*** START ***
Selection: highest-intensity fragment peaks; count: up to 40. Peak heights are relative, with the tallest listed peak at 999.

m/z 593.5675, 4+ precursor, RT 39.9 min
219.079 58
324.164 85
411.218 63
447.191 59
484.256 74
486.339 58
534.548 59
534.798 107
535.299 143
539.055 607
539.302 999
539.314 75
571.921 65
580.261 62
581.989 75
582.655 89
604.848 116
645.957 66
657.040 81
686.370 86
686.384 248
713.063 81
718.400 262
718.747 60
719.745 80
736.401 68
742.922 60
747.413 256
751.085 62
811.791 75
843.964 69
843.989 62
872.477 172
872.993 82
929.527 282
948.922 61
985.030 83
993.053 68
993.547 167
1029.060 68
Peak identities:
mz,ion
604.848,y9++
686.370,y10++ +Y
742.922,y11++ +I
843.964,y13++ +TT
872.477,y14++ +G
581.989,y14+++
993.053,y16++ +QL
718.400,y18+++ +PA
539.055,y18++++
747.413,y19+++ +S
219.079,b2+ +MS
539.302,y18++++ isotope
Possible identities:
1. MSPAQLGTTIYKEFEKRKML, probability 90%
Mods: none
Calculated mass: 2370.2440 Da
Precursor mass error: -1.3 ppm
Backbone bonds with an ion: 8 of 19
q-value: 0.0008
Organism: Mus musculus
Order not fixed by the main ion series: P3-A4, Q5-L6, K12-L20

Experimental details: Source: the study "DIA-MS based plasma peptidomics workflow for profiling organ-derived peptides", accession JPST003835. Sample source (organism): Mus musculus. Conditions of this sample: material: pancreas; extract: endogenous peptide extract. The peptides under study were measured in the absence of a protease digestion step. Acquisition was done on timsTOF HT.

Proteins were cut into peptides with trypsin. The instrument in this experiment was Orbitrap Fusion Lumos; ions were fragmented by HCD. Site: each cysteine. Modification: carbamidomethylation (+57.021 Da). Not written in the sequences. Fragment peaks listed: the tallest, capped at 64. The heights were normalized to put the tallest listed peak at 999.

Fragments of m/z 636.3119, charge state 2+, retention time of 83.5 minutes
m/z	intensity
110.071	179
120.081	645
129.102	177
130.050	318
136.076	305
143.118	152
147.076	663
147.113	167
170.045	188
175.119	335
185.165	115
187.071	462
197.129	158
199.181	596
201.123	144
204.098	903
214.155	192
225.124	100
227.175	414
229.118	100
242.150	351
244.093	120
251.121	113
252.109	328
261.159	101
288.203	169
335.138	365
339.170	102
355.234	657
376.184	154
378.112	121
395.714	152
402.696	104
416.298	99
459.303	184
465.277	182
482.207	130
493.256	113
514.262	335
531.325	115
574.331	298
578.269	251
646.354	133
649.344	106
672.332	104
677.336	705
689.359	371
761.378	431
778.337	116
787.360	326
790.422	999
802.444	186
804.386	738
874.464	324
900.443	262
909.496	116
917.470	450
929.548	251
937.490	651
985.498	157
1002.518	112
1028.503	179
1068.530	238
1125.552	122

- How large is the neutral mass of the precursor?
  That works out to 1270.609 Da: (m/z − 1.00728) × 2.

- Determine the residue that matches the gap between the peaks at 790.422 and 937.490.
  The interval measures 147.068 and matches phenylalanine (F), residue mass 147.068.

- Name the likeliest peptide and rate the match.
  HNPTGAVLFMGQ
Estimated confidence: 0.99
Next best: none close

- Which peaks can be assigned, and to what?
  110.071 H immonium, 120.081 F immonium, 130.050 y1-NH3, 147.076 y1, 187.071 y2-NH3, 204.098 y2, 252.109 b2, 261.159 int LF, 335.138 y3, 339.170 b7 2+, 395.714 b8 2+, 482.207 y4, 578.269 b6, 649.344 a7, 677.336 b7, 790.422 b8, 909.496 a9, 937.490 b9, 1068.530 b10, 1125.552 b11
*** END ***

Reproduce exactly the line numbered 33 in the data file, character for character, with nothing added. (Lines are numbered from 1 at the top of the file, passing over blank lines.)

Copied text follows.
843.964 69